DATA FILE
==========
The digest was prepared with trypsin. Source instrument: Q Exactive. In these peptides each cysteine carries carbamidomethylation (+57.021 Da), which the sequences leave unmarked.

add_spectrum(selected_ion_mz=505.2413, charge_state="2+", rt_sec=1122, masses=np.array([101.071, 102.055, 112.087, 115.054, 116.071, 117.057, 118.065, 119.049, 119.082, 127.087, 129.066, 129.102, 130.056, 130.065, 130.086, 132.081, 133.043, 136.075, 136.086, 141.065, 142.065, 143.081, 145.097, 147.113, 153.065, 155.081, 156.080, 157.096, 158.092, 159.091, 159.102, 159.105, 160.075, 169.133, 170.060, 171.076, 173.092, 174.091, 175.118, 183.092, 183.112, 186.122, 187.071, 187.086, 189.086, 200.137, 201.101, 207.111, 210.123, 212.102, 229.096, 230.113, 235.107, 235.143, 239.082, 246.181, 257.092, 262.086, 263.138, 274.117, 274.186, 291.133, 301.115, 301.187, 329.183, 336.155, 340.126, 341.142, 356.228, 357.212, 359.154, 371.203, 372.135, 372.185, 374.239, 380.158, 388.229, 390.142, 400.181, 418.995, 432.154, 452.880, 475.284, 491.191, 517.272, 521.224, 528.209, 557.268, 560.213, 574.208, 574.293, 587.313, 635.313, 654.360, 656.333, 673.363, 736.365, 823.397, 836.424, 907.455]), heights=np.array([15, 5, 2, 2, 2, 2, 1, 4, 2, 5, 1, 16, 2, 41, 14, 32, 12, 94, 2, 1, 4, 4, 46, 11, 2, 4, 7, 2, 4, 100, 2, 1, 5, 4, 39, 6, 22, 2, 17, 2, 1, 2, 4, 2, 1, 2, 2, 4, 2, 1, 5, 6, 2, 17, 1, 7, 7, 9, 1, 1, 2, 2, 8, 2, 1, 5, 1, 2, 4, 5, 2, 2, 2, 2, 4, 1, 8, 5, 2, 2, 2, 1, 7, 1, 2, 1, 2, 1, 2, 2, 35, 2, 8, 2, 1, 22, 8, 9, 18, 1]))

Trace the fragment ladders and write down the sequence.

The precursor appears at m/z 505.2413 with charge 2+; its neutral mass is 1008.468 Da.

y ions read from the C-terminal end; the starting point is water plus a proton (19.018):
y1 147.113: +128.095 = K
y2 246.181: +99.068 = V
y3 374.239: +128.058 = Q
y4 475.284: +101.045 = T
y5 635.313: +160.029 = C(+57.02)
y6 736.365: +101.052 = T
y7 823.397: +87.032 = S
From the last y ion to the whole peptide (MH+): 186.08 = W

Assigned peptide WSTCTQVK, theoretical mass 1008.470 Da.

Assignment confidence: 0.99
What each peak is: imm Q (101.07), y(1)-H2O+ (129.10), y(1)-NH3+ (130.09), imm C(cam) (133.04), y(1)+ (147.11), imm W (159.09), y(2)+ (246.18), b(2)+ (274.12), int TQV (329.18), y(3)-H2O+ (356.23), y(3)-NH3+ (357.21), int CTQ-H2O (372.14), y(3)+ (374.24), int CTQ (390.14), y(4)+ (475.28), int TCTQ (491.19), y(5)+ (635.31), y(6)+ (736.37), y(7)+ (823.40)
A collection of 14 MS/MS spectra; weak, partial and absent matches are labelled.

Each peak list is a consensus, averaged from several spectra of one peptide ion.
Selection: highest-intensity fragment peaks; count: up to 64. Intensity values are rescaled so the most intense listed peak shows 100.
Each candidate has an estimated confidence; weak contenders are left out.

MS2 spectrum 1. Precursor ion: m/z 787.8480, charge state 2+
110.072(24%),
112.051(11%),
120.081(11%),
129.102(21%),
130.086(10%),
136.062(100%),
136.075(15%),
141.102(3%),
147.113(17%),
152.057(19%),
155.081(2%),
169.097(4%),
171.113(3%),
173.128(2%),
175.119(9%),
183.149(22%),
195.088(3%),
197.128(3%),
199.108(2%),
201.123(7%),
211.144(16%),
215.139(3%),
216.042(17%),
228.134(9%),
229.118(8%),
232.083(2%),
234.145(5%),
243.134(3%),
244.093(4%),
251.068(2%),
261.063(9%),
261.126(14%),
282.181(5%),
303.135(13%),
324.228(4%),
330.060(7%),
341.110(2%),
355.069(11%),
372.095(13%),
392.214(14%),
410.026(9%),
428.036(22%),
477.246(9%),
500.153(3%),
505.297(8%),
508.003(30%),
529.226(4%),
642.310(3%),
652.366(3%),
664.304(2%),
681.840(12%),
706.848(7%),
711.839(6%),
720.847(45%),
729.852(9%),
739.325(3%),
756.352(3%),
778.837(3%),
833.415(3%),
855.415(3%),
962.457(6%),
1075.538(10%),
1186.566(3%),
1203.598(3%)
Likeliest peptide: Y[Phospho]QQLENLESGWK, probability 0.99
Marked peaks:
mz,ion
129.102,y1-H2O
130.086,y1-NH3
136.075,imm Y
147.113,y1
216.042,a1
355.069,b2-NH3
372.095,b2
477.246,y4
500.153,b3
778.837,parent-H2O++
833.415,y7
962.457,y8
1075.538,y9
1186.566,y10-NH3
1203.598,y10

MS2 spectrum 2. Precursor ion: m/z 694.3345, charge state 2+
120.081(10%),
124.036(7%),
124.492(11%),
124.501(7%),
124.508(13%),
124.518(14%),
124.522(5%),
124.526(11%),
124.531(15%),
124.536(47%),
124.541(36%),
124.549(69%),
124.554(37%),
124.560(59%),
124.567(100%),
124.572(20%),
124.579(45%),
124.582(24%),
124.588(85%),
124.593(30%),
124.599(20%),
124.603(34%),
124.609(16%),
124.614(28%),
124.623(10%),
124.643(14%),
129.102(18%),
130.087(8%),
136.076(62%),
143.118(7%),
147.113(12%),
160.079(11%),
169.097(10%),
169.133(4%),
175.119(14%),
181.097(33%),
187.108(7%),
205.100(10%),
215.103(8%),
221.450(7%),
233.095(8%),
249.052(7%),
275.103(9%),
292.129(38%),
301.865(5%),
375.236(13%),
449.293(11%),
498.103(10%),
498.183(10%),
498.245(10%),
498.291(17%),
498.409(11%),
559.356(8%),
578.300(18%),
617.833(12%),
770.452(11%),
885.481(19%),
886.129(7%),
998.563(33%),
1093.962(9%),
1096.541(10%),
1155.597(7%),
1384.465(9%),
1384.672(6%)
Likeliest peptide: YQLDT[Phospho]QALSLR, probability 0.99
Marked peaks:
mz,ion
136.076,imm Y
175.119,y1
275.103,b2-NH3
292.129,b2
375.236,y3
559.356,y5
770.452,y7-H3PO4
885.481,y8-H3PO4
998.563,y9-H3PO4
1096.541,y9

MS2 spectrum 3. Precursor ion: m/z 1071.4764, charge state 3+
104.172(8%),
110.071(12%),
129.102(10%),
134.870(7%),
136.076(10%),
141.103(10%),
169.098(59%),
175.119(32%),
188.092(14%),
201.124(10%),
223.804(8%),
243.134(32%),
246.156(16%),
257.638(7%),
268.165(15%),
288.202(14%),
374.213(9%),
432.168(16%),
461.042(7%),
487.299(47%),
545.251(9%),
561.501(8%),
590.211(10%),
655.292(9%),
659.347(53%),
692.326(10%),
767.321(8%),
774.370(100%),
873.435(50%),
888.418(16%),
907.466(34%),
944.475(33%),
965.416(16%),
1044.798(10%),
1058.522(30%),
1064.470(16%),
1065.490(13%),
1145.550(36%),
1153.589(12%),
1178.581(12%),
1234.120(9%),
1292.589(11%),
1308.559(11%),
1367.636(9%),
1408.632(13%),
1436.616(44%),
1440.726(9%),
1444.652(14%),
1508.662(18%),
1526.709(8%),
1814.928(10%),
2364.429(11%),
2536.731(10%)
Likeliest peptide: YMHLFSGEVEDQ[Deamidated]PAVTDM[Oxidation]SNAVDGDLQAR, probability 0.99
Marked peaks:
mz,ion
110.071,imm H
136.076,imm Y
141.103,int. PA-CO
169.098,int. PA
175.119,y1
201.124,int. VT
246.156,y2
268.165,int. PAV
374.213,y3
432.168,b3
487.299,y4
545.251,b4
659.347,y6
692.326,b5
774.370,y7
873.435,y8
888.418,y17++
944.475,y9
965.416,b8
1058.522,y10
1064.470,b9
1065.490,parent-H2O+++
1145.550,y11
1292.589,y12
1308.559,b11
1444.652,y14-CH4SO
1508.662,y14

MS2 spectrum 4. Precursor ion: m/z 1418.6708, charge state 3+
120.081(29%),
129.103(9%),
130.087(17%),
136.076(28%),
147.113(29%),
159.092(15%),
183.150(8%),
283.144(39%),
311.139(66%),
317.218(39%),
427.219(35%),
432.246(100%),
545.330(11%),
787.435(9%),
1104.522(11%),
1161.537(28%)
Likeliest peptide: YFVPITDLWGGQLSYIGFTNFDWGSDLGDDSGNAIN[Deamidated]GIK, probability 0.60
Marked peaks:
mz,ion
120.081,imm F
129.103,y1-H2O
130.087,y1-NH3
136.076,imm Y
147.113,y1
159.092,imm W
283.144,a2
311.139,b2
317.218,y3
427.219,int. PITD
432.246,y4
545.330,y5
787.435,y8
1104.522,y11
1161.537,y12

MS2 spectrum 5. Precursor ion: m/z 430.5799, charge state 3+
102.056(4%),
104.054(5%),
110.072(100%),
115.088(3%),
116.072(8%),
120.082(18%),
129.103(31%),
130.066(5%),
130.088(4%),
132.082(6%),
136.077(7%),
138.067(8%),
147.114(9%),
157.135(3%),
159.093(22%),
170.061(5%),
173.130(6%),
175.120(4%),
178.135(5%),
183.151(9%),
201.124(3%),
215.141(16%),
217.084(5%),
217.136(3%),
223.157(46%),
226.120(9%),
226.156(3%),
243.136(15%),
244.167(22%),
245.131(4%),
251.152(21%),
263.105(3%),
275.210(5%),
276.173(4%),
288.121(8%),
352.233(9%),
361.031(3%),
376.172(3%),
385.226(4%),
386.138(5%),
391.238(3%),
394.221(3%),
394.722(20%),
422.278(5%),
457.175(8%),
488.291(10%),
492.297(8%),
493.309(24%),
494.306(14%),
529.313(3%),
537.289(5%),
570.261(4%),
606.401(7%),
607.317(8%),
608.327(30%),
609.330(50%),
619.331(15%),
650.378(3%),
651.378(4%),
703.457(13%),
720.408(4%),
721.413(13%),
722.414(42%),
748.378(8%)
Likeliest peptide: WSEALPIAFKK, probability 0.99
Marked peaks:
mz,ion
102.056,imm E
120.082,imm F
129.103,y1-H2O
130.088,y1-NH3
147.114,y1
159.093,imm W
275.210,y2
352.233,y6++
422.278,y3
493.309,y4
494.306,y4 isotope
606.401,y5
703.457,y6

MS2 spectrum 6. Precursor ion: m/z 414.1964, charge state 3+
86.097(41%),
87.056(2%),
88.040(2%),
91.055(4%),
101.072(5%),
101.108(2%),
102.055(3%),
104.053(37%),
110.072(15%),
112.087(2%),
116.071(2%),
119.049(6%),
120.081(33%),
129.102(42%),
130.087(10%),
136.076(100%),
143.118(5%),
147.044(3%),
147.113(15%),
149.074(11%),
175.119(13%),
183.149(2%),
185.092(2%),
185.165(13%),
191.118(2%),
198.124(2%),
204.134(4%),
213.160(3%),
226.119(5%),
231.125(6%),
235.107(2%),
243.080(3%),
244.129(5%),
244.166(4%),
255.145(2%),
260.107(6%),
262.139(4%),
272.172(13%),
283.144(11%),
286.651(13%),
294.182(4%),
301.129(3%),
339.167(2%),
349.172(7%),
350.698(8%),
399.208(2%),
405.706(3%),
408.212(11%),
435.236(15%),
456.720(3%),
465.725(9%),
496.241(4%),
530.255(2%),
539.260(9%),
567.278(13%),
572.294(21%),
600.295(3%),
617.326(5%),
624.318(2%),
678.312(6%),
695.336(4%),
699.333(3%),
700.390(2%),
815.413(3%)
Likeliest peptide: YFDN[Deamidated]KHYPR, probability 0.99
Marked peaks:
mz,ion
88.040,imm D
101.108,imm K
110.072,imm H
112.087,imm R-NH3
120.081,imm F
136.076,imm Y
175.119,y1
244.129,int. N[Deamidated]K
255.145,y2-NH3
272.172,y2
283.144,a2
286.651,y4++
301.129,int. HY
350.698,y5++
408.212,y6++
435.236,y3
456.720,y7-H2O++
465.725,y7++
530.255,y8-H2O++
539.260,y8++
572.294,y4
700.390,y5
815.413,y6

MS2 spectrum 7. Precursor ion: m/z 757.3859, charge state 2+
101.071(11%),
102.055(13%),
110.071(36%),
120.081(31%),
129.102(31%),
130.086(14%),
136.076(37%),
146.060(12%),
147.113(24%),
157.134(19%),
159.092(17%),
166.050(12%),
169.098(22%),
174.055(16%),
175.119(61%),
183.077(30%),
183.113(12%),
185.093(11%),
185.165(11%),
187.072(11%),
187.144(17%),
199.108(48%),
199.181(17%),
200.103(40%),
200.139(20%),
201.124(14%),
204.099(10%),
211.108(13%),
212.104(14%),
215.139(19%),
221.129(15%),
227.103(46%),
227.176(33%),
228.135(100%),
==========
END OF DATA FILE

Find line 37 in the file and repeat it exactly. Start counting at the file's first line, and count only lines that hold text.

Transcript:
183.149(22%),